Spending cash brings both frequent and intense joy, finds study

Daily Mail Tue Dec 22 2015 By: Stacy Liberatore

A UBC study about the happiness and joy we feel from buying gifts is featured in the Daily MailResearchers found that purchasing material goods gives us more frequent joy over the course of weeks and month compared to the happiness we get from an experience. Experiences provide intense feelings at first but eventually fade.

“The decision of whether to buy a material thing or a life experience may therefore boil down to what kind of happiness one desires,” said Aaron Weidman, one of the researchers and a UBC student.

Similar stories also appeared in MetroHuffington Post and others.

BIV 2015 Year in Review

Business in Vancouver Mon Dec 21 2015 By: Jen St. Denis and Timothy Renshaw

UBC professors comment on the big news stories of the year in Business in Vancouver‘s Year in Review.

In a story about Canada’s new Prime Minister Justin Trudeau, UBC economics professor Kevin Milligan discusses income inequality and the Liberal leader’s economic plans for the country.

Tsur Somerville, a professor at the Sauder School of Business, weighs in on a story from March about high house prices in Vancouver and home ownership for residents under the age of 40.

John Innes, dean of the Faculty of Forestry, speaks about the economic impact of the forest fires that swept through the province in July.

Who is buying homes on Vancouver’s Angus Drive?

BC Business Mon Dec 21 2015 By: Jacob Parry

A BCBusiness investigation into property transactions in Vancouver quotes David Ley, a UBC professor of geography.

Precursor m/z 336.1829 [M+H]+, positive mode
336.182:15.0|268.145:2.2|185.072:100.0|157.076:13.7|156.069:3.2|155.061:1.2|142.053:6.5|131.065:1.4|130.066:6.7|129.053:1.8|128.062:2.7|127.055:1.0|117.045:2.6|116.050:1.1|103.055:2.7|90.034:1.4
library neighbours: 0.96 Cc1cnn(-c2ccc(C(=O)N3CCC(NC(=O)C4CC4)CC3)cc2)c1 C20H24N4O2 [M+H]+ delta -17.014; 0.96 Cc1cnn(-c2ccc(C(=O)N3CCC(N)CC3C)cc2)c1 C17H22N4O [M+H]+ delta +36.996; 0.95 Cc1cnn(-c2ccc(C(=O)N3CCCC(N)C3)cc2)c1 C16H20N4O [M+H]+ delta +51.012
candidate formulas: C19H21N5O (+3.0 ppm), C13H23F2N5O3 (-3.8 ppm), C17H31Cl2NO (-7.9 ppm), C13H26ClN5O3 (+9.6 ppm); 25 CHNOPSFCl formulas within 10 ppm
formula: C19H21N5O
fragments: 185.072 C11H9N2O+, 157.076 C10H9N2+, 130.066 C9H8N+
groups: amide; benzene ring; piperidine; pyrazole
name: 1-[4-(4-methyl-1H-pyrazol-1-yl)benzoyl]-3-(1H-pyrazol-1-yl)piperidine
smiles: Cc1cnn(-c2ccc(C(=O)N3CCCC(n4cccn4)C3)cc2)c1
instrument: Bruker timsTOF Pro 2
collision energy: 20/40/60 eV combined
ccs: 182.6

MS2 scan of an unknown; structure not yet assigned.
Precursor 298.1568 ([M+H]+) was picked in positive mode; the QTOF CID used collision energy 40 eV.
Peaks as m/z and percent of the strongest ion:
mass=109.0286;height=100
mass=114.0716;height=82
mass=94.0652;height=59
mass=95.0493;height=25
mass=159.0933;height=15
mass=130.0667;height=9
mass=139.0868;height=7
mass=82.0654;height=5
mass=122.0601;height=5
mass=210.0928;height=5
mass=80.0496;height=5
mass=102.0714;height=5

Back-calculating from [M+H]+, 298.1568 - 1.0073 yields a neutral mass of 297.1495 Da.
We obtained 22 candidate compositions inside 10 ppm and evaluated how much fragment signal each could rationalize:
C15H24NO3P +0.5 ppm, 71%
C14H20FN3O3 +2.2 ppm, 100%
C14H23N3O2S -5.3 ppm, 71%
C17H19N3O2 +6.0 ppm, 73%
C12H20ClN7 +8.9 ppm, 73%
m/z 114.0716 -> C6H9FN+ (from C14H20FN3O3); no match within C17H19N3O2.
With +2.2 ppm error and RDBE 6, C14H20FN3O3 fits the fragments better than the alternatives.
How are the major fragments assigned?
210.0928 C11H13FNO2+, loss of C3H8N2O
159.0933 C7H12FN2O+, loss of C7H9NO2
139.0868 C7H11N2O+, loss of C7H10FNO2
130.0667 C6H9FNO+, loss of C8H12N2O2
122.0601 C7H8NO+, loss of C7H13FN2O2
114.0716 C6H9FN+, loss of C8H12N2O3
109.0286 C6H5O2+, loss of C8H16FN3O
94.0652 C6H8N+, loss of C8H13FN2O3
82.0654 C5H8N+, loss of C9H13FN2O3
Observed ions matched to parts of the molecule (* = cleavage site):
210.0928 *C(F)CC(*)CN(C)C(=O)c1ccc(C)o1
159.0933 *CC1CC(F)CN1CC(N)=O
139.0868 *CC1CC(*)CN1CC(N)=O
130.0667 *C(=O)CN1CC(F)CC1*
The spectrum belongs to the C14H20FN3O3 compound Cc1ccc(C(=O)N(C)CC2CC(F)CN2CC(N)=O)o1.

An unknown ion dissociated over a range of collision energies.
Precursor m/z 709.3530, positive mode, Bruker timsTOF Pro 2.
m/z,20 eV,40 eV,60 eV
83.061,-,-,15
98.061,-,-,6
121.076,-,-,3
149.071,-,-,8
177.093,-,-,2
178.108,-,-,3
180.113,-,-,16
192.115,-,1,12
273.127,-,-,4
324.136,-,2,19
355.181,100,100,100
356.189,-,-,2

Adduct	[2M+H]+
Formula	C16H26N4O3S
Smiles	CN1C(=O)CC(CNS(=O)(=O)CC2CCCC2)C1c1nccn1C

The story delves into the factors driving Vancouver’s luxury property market by investigating transactions along Angus Drive, on the city’s westside.

Canada and Denmark keep relations warm in Arctic island dispute

Toronto Star Mon Dec 21 2015 By: Jim Coyle

UBC political science professor and Arctic expert Michael Byers and a colleague from Denmark have proposed a solution to a dispute between Canada and Denmark, writes the Toronto Star.

Hans Island, a 1.2-square-km rock, has been a point of dispute in the boundary markings between Canada and Denmark’s Greenland since the boundaries were established in a treaty in 1973.

Byers and his Danish colleague, Michael Boss, have put forward the Aarhus Declaration, which proposes that the dispute over Hans Island be resolved by “creating a condominium of shared authority.”

The year in photos

The Globe and Mail Tue Dec 22 2015

John Lehman’s best photos from the past year are featured in the Globe and Mail including a photo of a B.C. ballet dancer behind the Museum of Anthropology at UBC.